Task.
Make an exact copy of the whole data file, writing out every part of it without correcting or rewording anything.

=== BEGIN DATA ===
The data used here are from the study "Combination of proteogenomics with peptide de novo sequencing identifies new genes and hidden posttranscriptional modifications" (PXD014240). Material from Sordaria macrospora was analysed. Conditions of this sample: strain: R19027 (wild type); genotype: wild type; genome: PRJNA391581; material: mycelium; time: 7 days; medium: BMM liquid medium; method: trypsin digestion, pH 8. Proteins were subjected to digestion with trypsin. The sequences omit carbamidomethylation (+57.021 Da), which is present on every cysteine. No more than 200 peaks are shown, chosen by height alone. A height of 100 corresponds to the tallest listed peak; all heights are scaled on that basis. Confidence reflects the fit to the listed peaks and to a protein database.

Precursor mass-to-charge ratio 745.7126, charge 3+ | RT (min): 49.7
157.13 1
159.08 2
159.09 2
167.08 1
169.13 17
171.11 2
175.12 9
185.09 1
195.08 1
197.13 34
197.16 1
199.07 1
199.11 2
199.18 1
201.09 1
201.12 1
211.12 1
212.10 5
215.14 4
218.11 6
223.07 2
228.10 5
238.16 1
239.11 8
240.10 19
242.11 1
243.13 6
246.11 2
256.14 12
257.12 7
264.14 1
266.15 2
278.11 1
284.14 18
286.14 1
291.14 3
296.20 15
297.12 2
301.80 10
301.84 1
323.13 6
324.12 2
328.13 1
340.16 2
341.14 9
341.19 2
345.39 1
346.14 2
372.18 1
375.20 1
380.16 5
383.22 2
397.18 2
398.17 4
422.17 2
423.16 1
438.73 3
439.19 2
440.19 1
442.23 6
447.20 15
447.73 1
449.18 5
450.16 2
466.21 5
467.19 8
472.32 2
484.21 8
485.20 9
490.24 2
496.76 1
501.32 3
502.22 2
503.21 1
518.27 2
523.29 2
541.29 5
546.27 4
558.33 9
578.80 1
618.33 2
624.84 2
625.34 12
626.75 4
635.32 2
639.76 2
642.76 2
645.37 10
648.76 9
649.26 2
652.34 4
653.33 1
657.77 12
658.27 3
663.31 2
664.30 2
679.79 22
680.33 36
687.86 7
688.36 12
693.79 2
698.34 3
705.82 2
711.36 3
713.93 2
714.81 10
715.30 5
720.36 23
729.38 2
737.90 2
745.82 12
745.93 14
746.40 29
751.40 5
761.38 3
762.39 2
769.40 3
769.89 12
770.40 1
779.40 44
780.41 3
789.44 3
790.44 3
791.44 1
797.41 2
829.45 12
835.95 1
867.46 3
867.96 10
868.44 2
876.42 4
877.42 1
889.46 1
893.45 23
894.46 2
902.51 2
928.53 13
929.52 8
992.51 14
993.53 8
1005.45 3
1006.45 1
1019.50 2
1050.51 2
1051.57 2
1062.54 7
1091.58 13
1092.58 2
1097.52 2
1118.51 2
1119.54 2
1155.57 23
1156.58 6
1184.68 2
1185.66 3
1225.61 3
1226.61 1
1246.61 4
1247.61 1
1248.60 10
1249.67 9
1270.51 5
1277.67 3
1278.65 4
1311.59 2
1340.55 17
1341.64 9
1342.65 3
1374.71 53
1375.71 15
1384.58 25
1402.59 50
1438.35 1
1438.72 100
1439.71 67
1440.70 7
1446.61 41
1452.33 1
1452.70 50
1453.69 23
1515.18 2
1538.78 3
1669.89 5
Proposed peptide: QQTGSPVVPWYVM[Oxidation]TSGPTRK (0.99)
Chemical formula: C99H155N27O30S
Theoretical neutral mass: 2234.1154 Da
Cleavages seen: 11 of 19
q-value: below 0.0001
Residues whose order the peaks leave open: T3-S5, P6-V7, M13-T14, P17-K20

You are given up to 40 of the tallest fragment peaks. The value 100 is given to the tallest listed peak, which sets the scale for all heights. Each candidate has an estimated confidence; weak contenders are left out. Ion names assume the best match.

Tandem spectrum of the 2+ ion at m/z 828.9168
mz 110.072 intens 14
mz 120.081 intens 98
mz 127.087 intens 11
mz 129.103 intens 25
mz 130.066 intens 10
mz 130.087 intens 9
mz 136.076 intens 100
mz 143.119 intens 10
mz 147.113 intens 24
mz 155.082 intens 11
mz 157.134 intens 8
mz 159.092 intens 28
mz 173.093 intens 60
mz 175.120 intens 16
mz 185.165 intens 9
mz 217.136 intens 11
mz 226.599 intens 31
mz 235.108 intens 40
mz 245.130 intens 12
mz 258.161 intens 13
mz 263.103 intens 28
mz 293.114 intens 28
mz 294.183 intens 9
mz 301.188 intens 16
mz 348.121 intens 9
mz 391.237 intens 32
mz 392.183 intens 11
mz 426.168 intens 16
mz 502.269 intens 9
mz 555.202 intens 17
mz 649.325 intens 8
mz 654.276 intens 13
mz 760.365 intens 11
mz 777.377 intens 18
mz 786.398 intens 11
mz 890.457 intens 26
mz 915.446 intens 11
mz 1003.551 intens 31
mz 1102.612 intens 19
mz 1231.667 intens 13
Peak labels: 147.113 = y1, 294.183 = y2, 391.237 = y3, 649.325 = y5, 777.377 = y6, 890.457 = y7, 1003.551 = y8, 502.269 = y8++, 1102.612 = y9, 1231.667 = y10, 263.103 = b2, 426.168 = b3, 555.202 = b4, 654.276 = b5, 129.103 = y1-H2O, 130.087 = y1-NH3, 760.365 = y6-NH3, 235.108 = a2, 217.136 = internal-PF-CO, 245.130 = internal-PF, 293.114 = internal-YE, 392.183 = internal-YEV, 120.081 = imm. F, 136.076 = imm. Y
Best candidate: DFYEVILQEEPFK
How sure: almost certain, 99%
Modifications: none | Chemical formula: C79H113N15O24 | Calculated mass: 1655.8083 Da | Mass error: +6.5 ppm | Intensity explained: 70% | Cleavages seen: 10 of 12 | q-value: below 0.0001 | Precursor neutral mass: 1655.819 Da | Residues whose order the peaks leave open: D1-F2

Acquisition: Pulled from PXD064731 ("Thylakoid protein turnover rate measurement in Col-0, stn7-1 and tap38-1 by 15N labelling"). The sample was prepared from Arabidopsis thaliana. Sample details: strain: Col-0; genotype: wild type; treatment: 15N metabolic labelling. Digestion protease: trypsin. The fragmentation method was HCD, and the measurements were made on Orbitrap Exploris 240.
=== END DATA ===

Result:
The data used here are from the study "Combination of proteogenomics with peptide de novo sequencing identifies new genes and hidden posttranscriptional modifications" (PXD014240). Material from Sordaria macrospora was analysed. Conditions of this sample: strain: R19027 (wild type); genotype: wild type; genome: PRJNA391581; material: mycelium; time: 7 days; medium: BMM liquid medium; method: trypsin digestion, pH 8. Proteins were subjected to digestion with trypsin. The sequences omit carbamidomethylation (+57.021 Da), which is present on every cysteine. No more than 200 peaks are shown, chosen by height alone. A height of 100 corresponds to the tallest listed peak; all heights are scaled on that basis. Confidence reflects the fit to the listed peaks and to a protein database.

Precursor mass-to-charge ratio 745.7126, charge 3+ | RT (min): 49.7
157.13 1
159.08 2
159.09 2
167.08 1
169.13 17
171.11 2
175.12 9
185.09 1
195.08 1
197.13 34
197.16 1
199.07 1
199.11 2
199.18 1
201.09 1
201.12 1
211.12 1
212.10 5
215.14 4
218.11 6
223.07 2
228.10 5
238.16 1
239.11 8
240.10 19
242.11 1
243.13 6
246.11 2
256.14 12
257.12 7
264.14 1
266.15 2
278.11 1
284.14 18
286.14 1
291.14 3
296.20 15
297.12 2
301.80 10
301.84 1
323.13 6
324.12 2
328.13 1
340.16 2
341.14 9
341.19 2
345.39 1
346.14 2
372.18 1
375.20 1
380.16 5
383.22 2
397.18 2
398.17 4
422.17 2
423.16 1
438.73 3
439.19 2
440.19 1
442.23 6
447.20 15
447.73 1
449.18 5
450.16 2
466.21 5
467.19 8
472.32 2
484.21 8
485.20 9
490.24 2
496.76 1
501.32 3
502.22 2
503.21 1
518.27 2
523.29 2
541.29 5
546.27 4
558.33 9
578.80 1
618.33 2
624.84 2
625.34 12
626.75 4
635.32 2
639.76 2
642.76 2
645.37 10
648.76 9
649.26 2
652.34 4
653.33 1
657.77 12
658.27 3
663.31 2
664.30 2
679.79 22
680.33 36
687.86 7
688.36 12
693.79 2
698.34 3
705.82 2
711.36 3
713.93 2
714.81 10
715.30 5
720.36 23
729.38 2
737.90 2
745.82 12
745.93 14
746.40 29
751.40 5
761.38 3
762.39 2
769.40 3
769.89 12
770.40 1
779.40 44
780.41 3
789.44 3
790.44 3
791.44 1
797.41 2
829.45 12
835.95 1
867.46 3
867.96 10
868.44 2
876.42 4
877.42 1
889.46 1
893.45 23
894.46 2
902.51 2
928.53 13
929.52 8
992.51 14
993.53 8
1005.45 3
1006.45 1
1019.50 2
1050.51 2
1051.57 2
1062.54 7
1091.58 13
1092.58 2
1097.52 2
1118.51 2
1119.54 2
1155.57 23
1156.58 6
1184.68 2
1185.66 3
1225.61 3
1226.61 1
1246.61 4
1247.61 1
1248.60 10
1249.67 9
1270.51 5
1277.67 3
1278.65 4
1311.59 2
1340.55 17
1341.64 9
1342.65 3
1374.71 53
1375.71 15
1384.58 25
1402.59 50
1438.35 1
1438.72 100
1439.71 67
1440.70 7
1446.61 41
1452.33 1
1452.70 50
1453.69 23
1515.18 2
1538.78 3
1669.89 5
Proposed peptide: QQTGSPVVPWYVM[Oxidation]TSGPTRK (0.99)
Chemical formula: C99H155N27O30S
Theoretical neutral mass: 2234.1154 Da
Cleavages seen: 11 of 19
q-value: below 0.0001
Residues whose order the peaks leave open: T3-S5, P6-V7, M13-T14, P17-K20

You are given up to 40 of the tallest fragment peaks. The value 100 is given to the tallest listed peak, which sets the scale for all heights. Each candidate has an estimated confidence; weak contenders are left out. Ion names assume the best match.

Tandem spectrum of the 2+ ion at m/z 828.9168
mz 110.072 intens 14
mz 120.081 intens 98
mz 127.087 intens 11
mz 129.103 intens 25
mz 130.066 intens 10
mz 130.087 intens 9
mz 136.076 intens 100
mz 143.119 intens 10
mz 147.113 intens 24
mz 155.082 intens 11
mz 157.134 intens 8
mz 159.092 intens 28
mz 173.093 intens 60
mz 175.120 intens 16
mz 185.165 intens 9
mz 217.136 intens 11
mz 226.599 intens 31
mz 235.108 intens 40
mz 245.130 intens 12
mz 258.161 intens 13
mz 263.103 intens 28
mz 293.114 intens 28
mz 294.183 intens 9
mz 301.188 intens 16
mz 348.121 intens 9
mz 391.237 intens 32
mz 392.183 intens 11
mz 426.168 intens 16
mz 502.269 intens 9
mz 555.202 intens 17
mz 649.325 intens 8
mz 654.276 intens 13
mz 760.365 intens 11
mz 777.377 intens 18
mz 786.398 intens 11
mz 890.457 intens 26
mz 915.446 intens 11
mz 1003.551 intens 31
mz 1102.612 intens 19
mz 1231.667 intens 13
Peak labels: 147.113 = y1, 294.183 = y2, 391.237 = y3, 649.325 = y5, 777.377 = y6, 890.457 = y7, 1003.551 = y8, 502.269 = y8++, 1102.612 = y9, 1231.667 = y10, 263.103 = b2, 426.168 = b3, 555.202 = b4, 654.276 = b5, 129.103 = y1-H2O, 130.087 = y1-NH3, 760.365 = y6-NH3, 235.108 = a2, 217.136 = internal-PF-CO, 245.130 = internal-PF, 293.114 = internal-YE, 392.183 = internal-YEV, 120.081 = imm. F, 136.076 = imm. Y
Best candidate: DFYEVILQEEPFK
How sure: almost certain, 99%
Modifications: none | Chemical formula: C79H113N15O24 | Calculated mass: 1655.8083 Da | Mass error: +6.5 ppm | Intensity explained: 70% | Cleavages seen: 10 of 12 | q-value: below 0.0001 | Precursor neutral mass: 1655.819 Da | Residues whose order the peaks leave open: D1-F2

Acquisition: Pulled from PXD064731 ("Thylakoid protein turnover rate measurement in Col-0, stn7-1 and tap38-1 by 15N labelling"). The sample was prepared from Arabidopsis thaliana. Sample details: strain: Col-0; genotype: wild type; treatment: 15N metabolic labelling. Digestion protease: trypsin. The fragmentation method was HCD, and the measurements were made on Orbitrap Exploris 240.